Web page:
The UFC’s schedule has been pretty lackluster for most of 2019 but things look to be picking up towards the end of the year so I figured now was as good a time as ever to check in with each of the weight classes and see how things are going at the top of the divisions. I’ll quickly give an overview of whats to come for each weight class in the near future and then give an overall grade on the health of the division.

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Heavyweight

This weekend in the main event of UFC 241 we have a rematch between two of the best heavyweights in the history of MMA. Stipe Miocic holds the record for most heavyweight title defenses at three and that record was snapped by Daniel Cormier when he knocked him out in the main event of UFC 226. DC has held the belt since then, defeating Derrick Lewis at Madison Square Garden last November before taking some time off to heal from a back injury. Since he lost Miocic has sat on the sideline waiting for the rematch. At the time that seemed like a mistake with it looking like Brock Lesnar was coming back to the UFC and getting an immediate title shot. Lucky for him Brock stayed in the WWE and the UFC decided to turn to him instead of a resurgent Francis Ngannou for the next title shot. Ngannou is in position to wait for the winner after knockout wins over Curtis Blaydes, Cain Velasquez, and Junior Dos Santos in quick succession. The only other threat to Ngannou’s claim would be if Jon Jones decided to make a run for the heavyweight belt. The rest of the division is filled with old guys who have a punchers chance any given night and slightly less old guys who have a punchers chance on any given night.

Division Grade: C

Light Heavyweight

Jon Jones is back as the dominant force in the division having defeated Alexander Gustafsson, Anthony Smith, and Thiago Santos over the past eight months. It stands to reason that he’ll defend his title one more time this year, most likely on the year end Pay-Per-View in Las Vegas. Its still up in the air who he will fight. My best guess is the winner of undefeated prospect Dominick Reyes and former middleweight champion Chris Weidman who fight on October 18th as long as they’re healthy enough for a quick turnaround. If that isn’t possible other options would be Jan Blachowicz, who is coming off of a knockout victory over Luke Rockhold, or the winner of Daniel Cormier vs. Stipe Miocic this weekend. The always exciting Johnny Walker is fighting Corey Anderson in November, setting up a possible showdown with Jones in early 2020. This might be the healthiest the light heavyweight division has been since Jones initially won the title at the beginning of the decade.

Division Grade: B

Middleweight

Of all the fights currently booked, my most anticipated of the bunch is the middleweight title fight set for UFC 243 at Marvel Stadium in Sydney, Australia between champion Robert Whittaker and interim title holder Israel Adesanya. That fight takes place on October 5th and features two of the best strikers in the UFC at their peak. Adesanya is close to becoming the next big MMA star and I think a win over Whittaker would push him over the top. This weekend we also have former title challenger Yoel Romero going up against undefeated young prospect Paulo Costa in what could also be a contest to decide who is the most jacked fighter in the promotion. Another important fight in the division is Jack Hermansson vs. Jared Cannonier taking place on September 28th as the main event in Copenhagen, Denmark. While middleweight is exciting at the very top it drops off significantly after the top five or so.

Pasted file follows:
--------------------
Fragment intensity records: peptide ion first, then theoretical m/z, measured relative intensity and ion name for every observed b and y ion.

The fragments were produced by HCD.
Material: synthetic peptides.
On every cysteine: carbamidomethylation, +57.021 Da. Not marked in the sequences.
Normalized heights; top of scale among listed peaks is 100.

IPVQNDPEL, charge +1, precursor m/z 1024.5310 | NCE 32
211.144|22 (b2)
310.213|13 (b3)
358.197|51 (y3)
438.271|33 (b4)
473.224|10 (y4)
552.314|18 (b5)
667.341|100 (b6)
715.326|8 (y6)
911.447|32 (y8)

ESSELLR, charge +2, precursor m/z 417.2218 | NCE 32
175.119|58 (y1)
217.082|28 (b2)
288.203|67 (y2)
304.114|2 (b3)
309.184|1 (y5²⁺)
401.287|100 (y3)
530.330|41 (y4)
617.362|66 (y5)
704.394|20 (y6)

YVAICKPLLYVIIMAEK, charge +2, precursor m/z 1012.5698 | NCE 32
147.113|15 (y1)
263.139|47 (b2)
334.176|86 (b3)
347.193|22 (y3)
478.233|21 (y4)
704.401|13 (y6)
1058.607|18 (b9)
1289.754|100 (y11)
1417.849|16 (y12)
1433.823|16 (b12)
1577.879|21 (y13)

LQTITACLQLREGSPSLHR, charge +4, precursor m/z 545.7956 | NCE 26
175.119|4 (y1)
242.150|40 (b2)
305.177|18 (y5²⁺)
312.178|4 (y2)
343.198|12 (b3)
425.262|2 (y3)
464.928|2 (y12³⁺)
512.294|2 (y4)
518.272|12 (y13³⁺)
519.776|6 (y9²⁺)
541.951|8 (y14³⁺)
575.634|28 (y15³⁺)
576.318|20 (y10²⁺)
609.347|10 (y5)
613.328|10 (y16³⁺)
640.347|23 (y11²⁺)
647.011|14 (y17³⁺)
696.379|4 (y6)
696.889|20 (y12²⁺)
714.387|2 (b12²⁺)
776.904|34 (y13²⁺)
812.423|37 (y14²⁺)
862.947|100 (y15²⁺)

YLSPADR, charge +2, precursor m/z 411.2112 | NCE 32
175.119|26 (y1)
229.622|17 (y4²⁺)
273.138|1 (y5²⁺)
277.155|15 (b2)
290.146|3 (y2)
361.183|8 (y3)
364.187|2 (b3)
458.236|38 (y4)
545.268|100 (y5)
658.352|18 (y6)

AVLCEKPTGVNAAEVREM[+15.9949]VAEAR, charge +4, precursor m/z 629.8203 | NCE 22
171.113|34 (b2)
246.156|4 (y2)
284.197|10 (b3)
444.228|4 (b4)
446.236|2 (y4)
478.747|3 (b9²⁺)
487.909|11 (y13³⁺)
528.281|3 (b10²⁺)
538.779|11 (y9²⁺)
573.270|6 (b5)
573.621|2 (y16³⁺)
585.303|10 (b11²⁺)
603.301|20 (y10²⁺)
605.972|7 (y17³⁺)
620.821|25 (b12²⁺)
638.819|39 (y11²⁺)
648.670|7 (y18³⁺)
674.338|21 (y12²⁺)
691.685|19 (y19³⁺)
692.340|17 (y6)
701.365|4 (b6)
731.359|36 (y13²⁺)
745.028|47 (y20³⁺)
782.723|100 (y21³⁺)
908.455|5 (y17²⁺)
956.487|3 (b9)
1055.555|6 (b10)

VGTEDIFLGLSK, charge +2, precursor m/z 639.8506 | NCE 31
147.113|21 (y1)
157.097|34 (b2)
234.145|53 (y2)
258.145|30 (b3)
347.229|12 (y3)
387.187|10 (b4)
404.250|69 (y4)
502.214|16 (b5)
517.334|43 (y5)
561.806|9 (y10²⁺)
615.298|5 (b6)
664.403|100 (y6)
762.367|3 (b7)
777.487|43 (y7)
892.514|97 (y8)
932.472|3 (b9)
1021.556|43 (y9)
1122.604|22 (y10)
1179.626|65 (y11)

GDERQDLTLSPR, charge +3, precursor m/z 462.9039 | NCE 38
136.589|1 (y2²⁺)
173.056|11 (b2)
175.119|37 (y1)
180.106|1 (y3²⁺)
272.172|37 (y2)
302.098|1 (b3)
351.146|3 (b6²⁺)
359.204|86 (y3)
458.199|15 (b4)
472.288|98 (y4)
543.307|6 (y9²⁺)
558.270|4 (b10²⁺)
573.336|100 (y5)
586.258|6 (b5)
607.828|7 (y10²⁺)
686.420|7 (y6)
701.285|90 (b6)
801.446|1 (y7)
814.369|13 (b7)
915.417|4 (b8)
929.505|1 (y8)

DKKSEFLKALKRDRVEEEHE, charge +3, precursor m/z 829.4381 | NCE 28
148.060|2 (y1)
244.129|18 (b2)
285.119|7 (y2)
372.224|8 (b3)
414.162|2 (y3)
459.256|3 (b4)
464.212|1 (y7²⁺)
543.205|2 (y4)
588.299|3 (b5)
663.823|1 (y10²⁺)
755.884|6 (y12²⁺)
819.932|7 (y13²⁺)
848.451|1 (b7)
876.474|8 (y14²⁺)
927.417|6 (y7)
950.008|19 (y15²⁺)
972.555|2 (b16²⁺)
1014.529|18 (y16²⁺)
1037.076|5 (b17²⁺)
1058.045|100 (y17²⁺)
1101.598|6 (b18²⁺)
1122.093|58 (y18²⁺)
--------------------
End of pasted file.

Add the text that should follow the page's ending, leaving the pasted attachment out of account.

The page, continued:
Division Grade: B-

Welterweight

Welterweight is kind of a mess right now, mostly a self inflicted wound by UFC. They missed out on a potential big fight between then champion Tyron Woodley and then interim champion Colby Covington by stripping Covington of his belt for refusing to fight someone else while Woodley was injured. Woodley went on to get dominated by Kamaru Usman. Luckily there is similar heat (for negative reasons, but it gets attention) between Covington and Usman but the champion needed time to recover from an injury. It looks like Covington will finally get his real title shot after dominating former champion Robbie Lawler over five rounds. There is also Jorge Masvidal waiting for a title shot after derailing the hype train of both Darren Till and Ben Askren in back to back fights. Further down the line in this deep division are guys like Leon Edwards and Santiago Ponzinibbio who have long winning streaks and are soon deserving of a title shot. Nate Diaz fights Anthony Pettis this weekend in a fight that could cause some waves.

Division Grade: B+

Lightweight

Lightweight is always the deepest and best division in MMA and it is no exception right now. Undefeated champion Khabib Nurmagomedov might go down as one of if not the best fighter of all time when all is said and done. Hes defending his belt next month against Dustin Poirier in Abu Dhabi in a follow up to submitting Conor McGregor in the biggest MMA fight of all time. Theres also Tony Ferguson out there on a 12 fight winning streak having won the interim belt and had it stripped due to injury. Justin Gaethje fights Donald ‘Cowboy’ Cerrone next month and Dan Hooker takes on Al Iaquinta on that Australian PPV in October. Then there is always the looming threat of a McGregor return. He could jump the line at the drop of a hat. No matter what exciting championship fights are lined up for the foreseeable future.

Division Grade: A

Featherweight

Featherweight and bantamweight are quickly developing into exciting divisions that can stand toe to toe with lightweight and welterweight as the best, deepest divisions. Max Holloway just returned from his loss to Dustin Poirier in an attempt to win the lightweight interim belt to dominate Frankie Edgar at UFC 240. Hes set up to next defend his belt against Alexander Volkanovski whether it takes place at UFC 243 in the top contender’s home country or at a later date. Zabit Magomedsharipov is scheduled to fight Calvin Katter in Boston on October 18th, Yair Rodriguez is scheduled to fight Jeremy Stephens in Mexico next month, and the ‘Korean Zombie’ Chan Sung Jung is rumored to be taking on Brian Ortega at that same event. Ortega hasn’t fought since losing to Holloway last December but should be right back in the title picture with one win. Jose Aldo just signed a new contract and hes always out there despite losing to Volkanovski last time out. If and when Holloway gives lightweight another shot Aldo is always a marketable guy to stick in a title fight.